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Sucker

Gardening  Succulent  Sugar enhanced
04/24/2014

Sucker
An extra stem growing direct from the roots, usually best removed from grafted plants.


Rose suckers
Description
New stems growing directly from the root stock rather than the named variety grafted on the top that produces flowers. Left unchecked this growth has first call on the plants sap so can easily take over.

Suckers are stalks that emerge from below the bud union, where the rose bush was grafted onto the root stock. Suckers are growing from the root stock and will not bloom, like the top half of your rose bush.

sucker
A shoot from the root or lower part of a stem. In roses, a young cane emerging below the bud union and therefore representing the variety of the understock rather than the top variety. A shoot appearing on a tree limb is called a water sprout.

Seersucker sedge is an evergreen, spreading sedge with narrow brown-black flowers on 8-inch stems in spring. Its wide, puckered foliage is shiny and bright green, reaching over a foot long. This sedge is native to rich woods of the eastern U.S.

Controlling Sucker Sprouts From Roots and Stumps
After cutting down a tree, sucker sprouts may keep coming up from the roots and from the stump. How can these be controlled?

Fact Sheet: A Sucker for Salvias
John meets a gardener with a passion for salvias, one of the easiest plants to grow in the garden
Recent Fact Sheets ...

Sucker: A shoot coming from the roots to produce a new plant, eg lilac. On a grafted plant, it refers to a shoot coming from below the graft and so will produce a plant from the original rootstock.

sucker
An offshoot that comes off the root of a plant.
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Sucker: An enthusiastic shoot that rises from the main branches or roots of a tree. Summer pruning reduces suckering, dormant pruning increases it.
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Tap Root: The main root of a plant that heads straight down into the soil.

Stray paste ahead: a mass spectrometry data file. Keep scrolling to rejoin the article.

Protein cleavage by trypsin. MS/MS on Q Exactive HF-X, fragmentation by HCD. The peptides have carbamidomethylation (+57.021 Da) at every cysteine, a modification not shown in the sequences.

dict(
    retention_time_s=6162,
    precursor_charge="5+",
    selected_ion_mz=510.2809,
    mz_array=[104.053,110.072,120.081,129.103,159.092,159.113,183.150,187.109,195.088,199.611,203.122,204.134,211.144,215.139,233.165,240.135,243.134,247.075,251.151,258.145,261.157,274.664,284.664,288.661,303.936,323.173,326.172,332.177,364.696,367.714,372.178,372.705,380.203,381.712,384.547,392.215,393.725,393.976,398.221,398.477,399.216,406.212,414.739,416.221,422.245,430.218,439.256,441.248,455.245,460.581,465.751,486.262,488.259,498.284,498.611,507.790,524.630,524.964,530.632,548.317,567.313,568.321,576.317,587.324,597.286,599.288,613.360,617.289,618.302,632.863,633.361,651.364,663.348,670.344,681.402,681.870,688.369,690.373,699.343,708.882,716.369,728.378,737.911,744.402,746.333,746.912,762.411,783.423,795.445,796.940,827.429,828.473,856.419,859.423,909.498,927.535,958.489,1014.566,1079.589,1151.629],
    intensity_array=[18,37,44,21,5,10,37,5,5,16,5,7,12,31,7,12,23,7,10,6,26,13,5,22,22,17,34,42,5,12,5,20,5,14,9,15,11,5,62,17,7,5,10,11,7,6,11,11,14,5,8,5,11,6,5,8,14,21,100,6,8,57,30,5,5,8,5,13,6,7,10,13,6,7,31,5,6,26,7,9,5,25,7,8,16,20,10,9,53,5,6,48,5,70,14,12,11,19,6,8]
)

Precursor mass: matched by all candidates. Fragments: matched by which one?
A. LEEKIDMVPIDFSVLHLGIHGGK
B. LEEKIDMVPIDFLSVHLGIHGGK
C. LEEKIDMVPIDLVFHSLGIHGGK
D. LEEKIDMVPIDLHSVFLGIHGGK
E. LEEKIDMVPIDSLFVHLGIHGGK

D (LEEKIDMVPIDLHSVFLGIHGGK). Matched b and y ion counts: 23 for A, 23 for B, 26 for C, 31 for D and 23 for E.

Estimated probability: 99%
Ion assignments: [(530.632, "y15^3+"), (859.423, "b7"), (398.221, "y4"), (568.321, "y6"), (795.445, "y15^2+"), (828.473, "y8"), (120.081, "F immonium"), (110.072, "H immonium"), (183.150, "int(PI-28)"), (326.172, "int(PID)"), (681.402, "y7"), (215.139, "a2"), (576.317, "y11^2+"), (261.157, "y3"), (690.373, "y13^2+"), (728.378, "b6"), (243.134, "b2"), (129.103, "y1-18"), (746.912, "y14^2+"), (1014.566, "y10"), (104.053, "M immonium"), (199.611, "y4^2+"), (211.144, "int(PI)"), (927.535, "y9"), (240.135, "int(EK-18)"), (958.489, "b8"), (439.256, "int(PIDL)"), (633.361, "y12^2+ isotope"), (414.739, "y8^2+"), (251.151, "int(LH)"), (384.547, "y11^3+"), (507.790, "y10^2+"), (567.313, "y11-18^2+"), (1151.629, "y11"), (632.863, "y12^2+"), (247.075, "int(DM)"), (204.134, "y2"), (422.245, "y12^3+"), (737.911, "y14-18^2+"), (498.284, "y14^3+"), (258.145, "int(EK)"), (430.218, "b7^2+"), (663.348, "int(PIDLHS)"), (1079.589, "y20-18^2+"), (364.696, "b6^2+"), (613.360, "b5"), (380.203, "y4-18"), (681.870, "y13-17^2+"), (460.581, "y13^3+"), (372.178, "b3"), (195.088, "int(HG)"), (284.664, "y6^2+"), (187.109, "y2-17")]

Sucker(s) - Shoot(s) that grows from the bud at the base of a tree from its roots. Also known as a basal shoot, root sprout or cane shoots.

SUCKER -- A shoot which arises from an underground shoot or root of a plant.
SYSTEMIC -- A pesticide which goes inside the plant and travels in the sap stream.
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sucker
Shoot arising from the trunk or rootstock.
summer planting ...

Sucker A vigorous shoot arising from a plant base or from below ground; also the adhering discs of a vine. A growth originating from the rootstock of a grafted plant ...

The SUCKERS
These include Aphids, Mealy Bug, Scale, White Fly and various Bugs.

Root Suckers: These are the plants that climb with no help from supports. They have adhesive roots that allow them to climb bricks or other vertical surfaces on their own. Ivy and trumpet vine are two examples of plants with root suckers.

Remove Suckers From Tomato Plants. Suckers are growth that occurs in the area where the branch meets the main stem. Pinching these results in stronger, bushier plants.

Remove suckers from apple and pear trees Because summer pruning doesn't encourage as much regrowth as winter pruning, you can take off suckers (vertical sprouts that shoot up from horizontal limbs) now.

Suckers often form below the union of a grafted tree. They are shoots originating from the rootstock rather than the grafted scion.

SUCKER: a shoot arising from the root or lower part of the stem of a plant.
SUN SCORCH: Spots on leaves that are caused by exposure to strong sunlight.
SUNKEN GARDEN: A landscape design where some of the area is at a lower point than the rest.

Sucker: New shoots or stems that come up from the rootstock below the surface of the soil.